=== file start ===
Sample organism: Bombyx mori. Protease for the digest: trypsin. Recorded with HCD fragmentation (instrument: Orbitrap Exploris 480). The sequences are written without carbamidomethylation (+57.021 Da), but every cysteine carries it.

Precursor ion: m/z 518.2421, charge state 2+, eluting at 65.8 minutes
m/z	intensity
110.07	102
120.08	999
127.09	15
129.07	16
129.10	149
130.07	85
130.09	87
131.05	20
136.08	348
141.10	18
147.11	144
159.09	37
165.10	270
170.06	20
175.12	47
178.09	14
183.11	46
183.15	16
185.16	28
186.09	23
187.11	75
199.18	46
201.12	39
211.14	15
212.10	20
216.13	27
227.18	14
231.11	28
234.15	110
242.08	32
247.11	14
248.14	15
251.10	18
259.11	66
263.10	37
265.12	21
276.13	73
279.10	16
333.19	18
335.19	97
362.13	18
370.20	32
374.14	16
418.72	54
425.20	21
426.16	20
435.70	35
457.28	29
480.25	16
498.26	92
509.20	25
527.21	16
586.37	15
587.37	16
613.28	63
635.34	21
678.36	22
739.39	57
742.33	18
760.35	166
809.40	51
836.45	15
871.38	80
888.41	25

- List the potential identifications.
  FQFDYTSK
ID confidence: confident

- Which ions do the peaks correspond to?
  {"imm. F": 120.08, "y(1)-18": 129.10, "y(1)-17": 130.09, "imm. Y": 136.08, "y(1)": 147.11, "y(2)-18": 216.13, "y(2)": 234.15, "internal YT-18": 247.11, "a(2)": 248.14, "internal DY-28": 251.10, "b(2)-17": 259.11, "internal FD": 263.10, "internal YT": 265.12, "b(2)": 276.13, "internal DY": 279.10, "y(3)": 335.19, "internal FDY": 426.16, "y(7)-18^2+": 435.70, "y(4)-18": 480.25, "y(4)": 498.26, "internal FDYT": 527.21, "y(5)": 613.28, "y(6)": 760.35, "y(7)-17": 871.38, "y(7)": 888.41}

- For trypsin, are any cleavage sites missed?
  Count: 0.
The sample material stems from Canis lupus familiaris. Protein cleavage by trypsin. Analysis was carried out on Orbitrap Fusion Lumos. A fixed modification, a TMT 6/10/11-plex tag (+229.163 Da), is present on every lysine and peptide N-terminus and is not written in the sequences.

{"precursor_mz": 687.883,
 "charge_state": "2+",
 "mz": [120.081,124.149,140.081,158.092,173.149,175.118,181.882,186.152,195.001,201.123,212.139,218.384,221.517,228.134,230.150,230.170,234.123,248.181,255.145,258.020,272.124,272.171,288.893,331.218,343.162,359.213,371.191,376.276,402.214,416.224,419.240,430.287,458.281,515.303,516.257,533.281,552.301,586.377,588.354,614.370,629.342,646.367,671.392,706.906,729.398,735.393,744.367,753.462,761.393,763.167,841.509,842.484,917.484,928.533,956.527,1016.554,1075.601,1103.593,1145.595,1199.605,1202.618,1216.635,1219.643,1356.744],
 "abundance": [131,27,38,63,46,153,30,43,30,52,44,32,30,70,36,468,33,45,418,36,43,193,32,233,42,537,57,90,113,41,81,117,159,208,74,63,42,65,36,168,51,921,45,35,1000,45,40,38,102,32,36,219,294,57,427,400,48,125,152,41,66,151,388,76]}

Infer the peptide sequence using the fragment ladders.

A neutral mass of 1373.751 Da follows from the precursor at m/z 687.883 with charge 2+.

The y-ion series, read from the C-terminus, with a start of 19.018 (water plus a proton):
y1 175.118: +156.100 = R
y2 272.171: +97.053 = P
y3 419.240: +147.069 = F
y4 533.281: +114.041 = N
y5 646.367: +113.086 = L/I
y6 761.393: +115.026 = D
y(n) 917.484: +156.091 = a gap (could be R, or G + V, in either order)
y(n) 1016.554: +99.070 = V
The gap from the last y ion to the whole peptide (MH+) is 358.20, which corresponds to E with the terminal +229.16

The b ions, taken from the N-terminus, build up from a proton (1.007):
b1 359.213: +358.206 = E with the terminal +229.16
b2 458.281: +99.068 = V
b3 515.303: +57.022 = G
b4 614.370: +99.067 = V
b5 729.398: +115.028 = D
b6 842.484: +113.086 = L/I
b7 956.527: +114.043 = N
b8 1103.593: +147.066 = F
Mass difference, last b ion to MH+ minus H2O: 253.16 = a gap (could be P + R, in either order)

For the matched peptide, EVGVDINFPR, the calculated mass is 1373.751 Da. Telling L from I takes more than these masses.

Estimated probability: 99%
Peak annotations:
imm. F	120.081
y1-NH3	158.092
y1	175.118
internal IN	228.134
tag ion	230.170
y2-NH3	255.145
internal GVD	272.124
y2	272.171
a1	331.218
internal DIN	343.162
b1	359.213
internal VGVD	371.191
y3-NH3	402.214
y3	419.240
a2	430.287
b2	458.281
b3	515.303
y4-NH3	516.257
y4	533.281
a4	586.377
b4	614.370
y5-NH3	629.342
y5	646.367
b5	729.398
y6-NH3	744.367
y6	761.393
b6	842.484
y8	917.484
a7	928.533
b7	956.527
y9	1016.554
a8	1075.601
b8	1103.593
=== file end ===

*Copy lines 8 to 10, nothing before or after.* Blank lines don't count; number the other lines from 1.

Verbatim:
129.10	149
130.07	85
130.09	87